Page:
The value of magnetic resonance imaging in the evaluation of fatty filum terminale.


Journal Article

OBJECTIVE: To determine whether there are magnetic resonance imaging (MRI) characteristics of fatty fila that are correlated with neurological deficits, especially in the presence of a normal-level conus medullaris. METHODS: Lumbosacral MRI scans were reviewed for patients with fatty fila who were treated at Duke University Medical Center during a 5-year period. The patients were divided into three groups. Group I patients (n = 5) had fatty fila that were incidentally detected during evaluations for metastases or infections. Group II patients (n = 16) exhibited isolated low back pain but were in neurologically intact condition. Group III patients (n = 15) exhibited neurological impairments consistent with distal spinal cord dysfunction. Several characteristics were measured on the MRI scans, including the location of the conus medullaris, the filum thickness, and the distance of fat from the conus. These results were assessed for statistically significant correlation with the presence of clinical symptoms. RESULTS: The majority of patients in all three groups demonstrated the normal conus position (L2 or above) and thickened fila. The distance of fat from the conus was the only parameter that demonstrated a statistically significant difference among the groups. CONCLUSION: The following findings were noted: 1) patients were likely to exhibit neurological deficits at a younger age (<22 yr in Group III versus 47 yr in Groups I and II); 2) a conus level below L2 was associated with neurological deficits (Group III); 3) filum thickness was not correlated with clinical presentation; 4) fat in the filum within 13 mm of the conus medullaris was most predictive of neurological deficits (Group III).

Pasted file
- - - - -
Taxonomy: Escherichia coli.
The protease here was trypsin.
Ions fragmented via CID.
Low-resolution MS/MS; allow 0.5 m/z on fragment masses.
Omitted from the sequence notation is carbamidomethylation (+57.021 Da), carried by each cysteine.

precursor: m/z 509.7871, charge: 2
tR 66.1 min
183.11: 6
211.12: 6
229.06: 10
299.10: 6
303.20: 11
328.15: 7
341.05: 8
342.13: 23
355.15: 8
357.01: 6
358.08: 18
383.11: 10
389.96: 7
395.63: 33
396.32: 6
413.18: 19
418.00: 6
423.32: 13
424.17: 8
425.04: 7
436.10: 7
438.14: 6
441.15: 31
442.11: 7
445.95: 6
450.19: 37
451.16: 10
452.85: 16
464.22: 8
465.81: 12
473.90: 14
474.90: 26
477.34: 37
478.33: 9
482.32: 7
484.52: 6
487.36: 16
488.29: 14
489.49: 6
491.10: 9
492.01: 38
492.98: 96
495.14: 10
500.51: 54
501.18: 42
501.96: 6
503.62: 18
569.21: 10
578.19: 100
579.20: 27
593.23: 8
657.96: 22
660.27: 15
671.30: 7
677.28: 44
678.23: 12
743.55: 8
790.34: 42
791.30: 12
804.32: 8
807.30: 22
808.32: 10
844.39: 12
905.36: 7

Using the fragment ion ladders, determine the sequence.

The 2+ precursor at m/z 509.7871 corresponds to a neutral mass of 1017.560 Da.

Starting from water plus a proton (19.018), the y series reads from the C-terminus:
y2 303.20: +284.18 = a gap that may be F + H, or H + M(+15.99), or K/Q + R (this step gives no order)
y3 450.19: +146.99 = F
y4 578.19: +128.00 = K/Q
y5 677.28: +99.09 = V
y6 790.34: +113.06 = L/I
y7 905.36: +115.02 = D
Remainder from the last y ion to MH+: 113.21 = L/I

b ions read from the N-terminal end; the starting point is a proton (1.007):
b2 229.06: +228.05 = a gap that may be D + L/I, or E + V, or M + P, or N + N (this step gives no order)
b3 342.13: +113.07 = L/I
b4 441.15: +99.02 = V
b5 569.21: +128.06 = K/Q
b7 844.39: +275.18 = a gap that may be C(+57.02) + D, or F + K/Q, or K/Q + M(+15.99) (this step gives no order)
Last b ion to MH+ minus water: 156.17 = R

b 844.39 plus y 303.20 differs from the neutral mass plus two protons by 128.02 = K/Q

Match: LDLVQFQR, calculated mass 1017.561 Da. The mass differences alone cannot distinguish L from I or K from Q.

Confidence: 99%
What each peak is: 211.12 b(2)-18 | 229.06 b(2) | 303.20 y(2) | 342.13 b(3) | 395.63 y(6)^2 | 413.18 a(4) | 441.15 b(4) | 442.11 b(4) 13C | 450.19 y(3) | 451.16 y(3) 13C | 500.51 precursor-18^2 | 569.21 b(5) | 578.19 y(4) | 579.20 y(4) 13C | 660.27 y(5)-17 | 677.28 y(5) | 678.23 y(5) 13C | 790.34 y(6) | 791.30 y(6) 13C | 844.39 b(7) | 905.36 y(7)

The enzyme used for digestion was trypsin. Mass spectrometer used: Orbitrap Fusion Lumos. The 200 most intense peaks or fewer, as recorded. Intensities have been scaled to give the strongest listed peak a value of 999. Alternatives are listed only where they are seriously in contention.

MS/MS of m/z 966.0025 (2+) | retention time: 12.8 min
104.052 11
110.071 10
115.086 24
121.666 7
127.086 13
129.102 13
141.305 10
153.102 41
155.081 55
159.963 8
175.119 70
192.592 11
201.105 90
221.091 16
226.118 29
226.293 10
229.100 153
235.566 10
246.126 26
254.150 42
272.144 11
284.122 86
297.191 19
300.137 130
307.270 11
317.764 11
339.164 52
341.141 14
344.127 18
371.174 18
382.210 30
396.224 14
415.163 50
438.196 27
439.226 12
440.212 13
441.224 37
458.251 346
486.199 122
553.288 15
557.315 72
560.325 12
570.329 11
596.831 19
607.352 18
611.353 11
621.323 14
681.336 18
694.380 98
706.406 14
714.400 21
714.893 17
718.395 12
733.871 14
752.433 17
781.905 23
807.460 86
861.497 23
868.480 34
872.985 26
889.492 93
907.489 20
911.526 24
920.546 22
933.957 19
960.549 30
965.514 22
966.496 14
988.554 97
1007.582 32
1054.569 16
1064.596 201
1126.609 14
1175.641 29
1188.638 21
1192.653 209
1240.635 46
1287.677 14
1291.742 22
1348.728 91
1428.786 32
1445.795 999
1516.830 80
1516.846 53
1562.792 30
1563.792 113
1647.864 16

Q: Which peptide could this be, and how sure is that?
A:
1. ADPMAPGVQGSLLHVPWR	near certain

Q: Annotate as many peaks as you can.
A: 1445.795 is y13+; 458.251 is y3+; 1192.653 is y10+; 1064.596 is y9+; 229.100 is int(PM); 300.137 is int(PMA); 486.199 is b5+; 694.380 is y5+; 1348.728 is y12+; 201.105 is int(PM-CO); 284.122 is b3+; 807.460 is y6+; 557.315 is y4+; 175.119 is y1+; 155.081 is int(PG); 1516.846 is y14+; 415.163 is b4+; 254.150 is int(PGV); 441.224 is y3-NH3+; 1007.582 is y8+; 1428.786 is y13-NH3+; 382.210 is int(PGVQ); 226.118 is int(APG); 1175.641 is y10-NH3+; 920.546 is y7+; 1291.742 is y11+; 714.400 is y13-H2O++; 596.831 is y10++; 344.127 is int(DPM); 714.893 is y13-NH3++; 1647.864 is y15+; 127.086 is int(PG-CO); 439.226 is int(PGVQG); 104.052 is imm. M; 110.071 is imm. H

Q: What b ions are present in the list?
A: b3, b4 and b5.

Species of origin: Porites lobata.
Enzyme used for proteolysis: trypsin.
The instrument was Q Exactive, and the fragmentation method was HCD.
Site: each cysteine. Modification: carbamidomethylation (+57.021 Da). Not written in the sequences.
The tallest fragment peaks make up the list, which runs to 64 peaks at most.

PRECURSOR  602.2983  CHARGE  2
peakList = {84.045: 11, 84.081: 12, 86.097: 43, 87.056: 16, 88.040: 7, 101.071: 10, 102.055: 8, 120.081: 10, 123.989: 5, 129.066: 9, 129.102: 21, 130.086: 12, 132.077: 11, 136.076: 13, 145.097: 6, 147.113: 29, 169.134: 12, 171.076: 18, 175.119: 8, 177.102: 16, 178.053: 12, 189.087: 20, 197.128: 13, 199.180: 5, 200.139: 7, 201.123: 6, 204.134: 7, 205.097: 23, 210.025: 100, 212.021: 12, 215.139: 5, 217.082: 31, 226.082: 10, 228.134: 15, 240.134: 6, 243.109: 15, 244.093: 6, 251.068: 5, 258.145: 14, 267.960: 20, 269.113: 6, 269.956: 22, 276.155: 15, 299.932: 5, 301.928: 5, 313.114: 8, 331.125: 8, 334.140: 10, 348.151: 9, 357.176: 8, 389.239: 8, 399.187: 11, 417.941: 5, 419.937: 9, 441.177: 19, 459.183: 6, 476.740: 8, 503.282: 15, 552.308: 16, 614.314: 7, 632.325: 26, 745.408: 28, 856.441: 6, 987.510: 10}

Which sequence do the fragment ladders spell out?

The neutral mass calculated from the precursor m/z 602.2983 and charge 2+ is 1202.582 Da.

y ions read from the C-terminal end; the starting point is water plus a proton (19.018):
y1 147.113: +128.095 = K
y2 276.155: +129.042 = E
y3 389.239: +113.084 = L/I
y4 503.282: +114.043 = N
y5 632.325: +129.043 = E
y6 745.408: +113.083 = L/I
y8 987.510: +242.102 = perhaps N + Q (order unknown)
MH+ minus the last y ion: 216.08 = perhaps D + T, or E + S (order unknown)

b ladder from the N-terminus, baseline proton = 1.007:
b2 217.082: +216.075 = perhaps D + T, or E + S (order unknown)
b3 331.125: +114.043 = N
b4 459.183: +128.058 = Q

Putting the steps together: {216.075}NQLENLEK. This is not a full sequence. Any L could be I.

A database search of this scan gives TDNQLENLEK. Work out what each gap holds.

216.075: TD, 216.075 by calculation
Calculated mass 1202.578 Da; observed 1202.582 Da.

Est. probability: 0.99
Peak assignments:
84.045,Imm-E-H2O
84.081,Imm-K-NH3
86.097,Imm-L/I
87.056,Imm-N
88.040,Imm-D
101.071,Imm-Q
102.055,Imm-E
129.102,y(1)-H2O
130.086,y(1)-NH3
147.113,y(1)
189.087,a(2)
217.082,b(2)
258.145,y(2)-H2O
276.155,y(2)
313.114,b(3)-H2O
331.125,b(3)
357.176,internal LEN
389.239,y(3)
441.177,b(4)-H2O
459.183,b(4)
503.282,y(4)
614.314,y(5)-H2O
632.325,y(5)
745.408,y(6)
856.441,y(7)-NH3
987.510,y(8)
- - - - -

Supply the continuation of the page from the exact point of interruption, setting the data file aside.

Full Text

Duke Authors

Cited Authors

  • Bulsara, KR; Zomorodi, AR; Enterline, DS; George, TM

Published Date

  • February 2004

Published In

Volume / Issue

  • 54 / 2

Start / End Page

  • 375 - 379

PubMed ID

  • 14744284

Pubmed Central ID

  • 14744284

International Standard Serial Number (ISSN)

  • 0148-396X

Digital Object Identifier (DOI)

  • 10.1227/01.neu.0000103451.63301.0b


  • eng

Conference Location

  • United States